Crossposted from the AI Alignment Forum. May contain more technical jargon than usual.
This is a linkpost for https://arxiv.org/abs/2306.12001

This is the second post in a sequence of posts giving an overview of catastrophic AI risks.

2 Malicious Use

On the morning of March 20, 1995, five men entered the Tokyo subway system. After boarding separate subway lines, they continued for several stops before dropping the bags they were carrying and exiting. An odorless, colorless liquid inside the bags began to vaporize. Within minutes, commuters began choking and vomiting. The trains continued on toward the heart of Tokyo, with sickened passengers leaving the cars at each station. The fumes were spread at each stop, either by emanating from the tainted cars or through contact with people's clothing and shoes. By the end of the day, 13 people lay dead and 5,800 seriously injured. The group responsible for the attack was the religious cult Aum Shinrikyo [5]. Its motive for murdering innocent people? To bring about the end of the world.

Powerful new technologies offer tremendous potential benefits, but they also carry the risk of empowering malicious actors to cause widespread harm. There will always be those with the worst of intentions, and AIs could provide them with a formidable tool to achieve their objectives. Moreover, as AI technology advances, severe malicious use could potentially destabilize society, increasing the likelihood of other risks.

In this section, we will explore the various ways in which the malicious use of advanced AIs could pose catastrophic risks. These include engineering biochemical weapons, unleashing rogue AIs, using persuasive AIs to spread propaganda and erode consensus reality, and leveraging censorship and mass surveillance to irreversibly concentrate power. We will conclude by discussing possible strategies for mitigating the risks associated with the malicious use of AIs.

Unilateral actors considerably increase the risks of malicious use. In instances where numerous actors have access to a powerful technology or dangerous information that could be used for harmful purposes, it only takes one individual to cause significant devastation. Malicious actors themselves are the clearest example of this, but recklessness can be equally dangerous. For example, a single research team might be excited to open source an AI system with biological research capabilities, which would speed up research and potentially save lives, but this could also increase the risk of malicious use if the AI system could be repurposed to develop bioweapons. In situations like this, the outcome may be determined by the least risk-averse research group. If only one research group thinks the benefits outweigh the risks, it could act unilaterally, deciding the outcome even if most others don't agree. And if they are wrong and someone does decide to develop a bioweapon, it would be too late to reverse course.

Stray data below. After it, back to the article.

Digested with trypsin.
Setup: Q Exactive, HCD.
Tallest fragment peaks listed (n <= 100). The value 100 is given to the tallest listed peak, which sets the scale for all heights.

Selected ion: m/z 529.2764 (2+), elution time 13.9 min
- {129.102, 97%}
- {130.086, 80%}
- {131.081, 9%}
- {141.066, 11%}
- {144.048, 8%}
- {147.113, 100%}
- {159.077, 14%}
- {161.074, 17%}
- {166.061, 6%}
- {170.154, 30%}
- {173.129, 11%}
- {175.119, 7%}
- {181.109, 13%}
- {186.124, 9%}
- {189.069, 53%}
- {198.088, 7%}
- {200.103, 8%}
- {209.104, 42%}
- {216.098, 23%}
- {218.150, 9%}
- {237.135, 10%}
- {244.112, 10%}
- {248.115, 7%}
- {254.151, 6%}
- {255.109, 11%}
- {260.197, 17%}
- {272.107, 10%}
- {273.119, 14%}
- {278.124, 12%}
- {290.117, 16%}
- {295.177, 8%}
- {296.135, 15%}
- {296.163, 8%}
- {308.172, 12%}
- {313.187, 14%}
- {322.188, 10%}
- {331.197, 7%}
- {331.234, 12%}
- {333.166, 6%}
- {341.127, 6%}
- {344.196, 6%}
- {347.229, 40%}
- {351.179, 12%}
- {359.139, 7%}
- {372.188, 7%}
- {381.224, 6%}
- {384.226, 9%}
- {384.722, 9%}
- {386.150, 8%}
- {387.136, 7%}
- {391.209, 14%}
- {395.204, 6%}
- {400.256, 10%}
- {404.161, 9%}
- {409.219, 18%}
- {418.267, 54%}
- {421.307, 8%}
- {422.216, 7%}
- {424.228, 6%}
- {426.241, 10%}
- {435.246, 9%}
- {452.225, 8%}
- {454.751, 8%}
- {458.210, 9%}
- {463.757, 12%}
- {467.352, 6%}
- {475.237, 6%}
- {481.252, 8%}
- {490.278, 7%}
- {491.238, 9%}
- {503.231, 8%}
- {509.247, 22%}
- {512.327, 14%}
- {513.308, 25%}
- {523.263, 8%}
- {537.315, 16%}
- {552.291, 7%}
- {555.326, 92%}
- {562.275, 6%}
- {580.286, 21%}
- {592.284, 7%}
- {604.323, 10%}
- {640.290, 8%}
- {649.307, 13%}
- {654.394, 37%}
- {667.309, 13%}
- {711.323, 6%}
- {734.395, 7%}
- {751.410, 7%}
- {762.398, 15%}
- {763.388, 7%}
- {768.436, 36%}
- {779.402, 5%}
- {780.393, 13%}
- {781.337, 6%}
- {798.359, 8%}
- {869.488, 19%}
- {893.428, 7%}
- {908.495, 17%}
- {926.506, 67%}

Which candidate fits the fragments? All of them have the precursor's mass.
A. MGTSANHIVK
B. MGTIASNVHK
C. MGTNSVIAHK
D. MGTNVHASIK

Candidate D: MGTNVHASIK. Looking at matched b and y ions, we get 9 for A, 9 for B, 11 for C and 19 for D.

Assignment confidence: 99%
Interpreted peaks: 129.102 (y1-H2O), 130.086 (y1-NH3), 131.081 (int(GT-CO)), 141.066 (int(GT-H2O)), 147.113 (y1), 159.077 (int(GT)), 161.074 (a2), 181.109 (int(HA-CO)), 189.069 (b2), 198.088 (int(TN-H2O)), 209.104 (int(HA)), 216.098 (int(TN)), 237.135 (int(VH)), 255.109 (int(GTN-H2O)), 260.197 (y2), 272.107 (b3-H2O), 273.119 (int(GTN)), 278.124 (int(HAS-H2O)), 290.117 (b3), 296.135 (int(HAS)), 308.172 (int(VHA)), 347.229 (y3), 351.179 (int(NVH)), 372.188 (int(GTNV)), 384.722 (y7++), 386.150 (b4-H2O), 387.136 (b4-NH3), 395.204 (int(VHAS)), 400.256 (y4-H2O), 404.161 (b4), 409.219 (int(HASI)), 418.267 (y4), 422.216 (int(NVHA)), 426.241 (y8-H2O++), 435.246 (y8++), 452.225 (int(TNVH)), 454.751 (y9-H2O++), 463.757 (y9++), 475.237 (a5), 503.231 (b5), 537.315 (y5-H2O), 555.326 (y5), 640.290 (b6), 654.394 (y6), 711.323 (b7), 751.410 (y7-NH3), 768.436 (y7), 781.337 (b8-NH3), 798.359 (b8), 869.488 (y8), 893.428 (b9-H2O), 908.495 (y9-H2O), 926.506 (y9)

By default, advanced AIs may increase the destructive capacity of both the most powerful and the general population. Thus, the growing potential for AIs to empower malicious actors is one of the most severe threats humanity will face in the coming decades. The examples we give in this section are only those we can foresee. It is possible that AIs could aid in the creation of dangerous new technology we cannot presently imagine, which would further increase risks from malicious use.

2.1 Bioterrorism

The rapid advancement of AI technology increases the risk of bioterrorism. AIs with knowledge of bioengineering could facilitate the creation of novel bioweapons and lower barriers to obtaining such agents. Engineered pandemics from AI-assisted bioweapons pose a unique challenge, as attackers have an advantage over defenders and could constitute an existential threat to humanity. We will now examine these risks and how AIs might exacerbate challenges in managing bioterrorism and engineered pandemics.

Bioengineered pandemics present a new threat. Biological agents, including viruses and bacteria, have caused some of the most devastating catastrophes in history. It's believed the Black Death killed more humans than any other event in history, an astounding and awful 200 million, the equivalent to four billion deaths today. While contemporary advancements in science and medicine have made great strides in mitigating risks associated with natural pandemics, engineered pandemics could be designed to be more lethal or easily transmissible than natural pandemics, presenting a new threat that could equal or even surpass the devastation wrought by history's most deadly plagues [6].

Humanity has a long and dark history of weaponizing pathogens, with records dating back to 1320 BCE describing a war in Asia Minor where infected sheep were driven across the border to spread Tularemia [7]. During the twentieth century, 15 countries are known to have developed bioweapons programs, including the US, USSR, UK, and France. Like chemical weapons, bioweapons have become a taboo among the international community. While some state actors continue to operate bioweapons programs [8], a more significant risk may come from non-state actors like Aum Shinrikyo, ISIS, or simply disturbed individuals. Due to advancements in AI and biotechnology, the tools and knowledge necessary to engineer pathogens with capabilities far beyond Cold War-era bioweapons programs will rapidly democratize.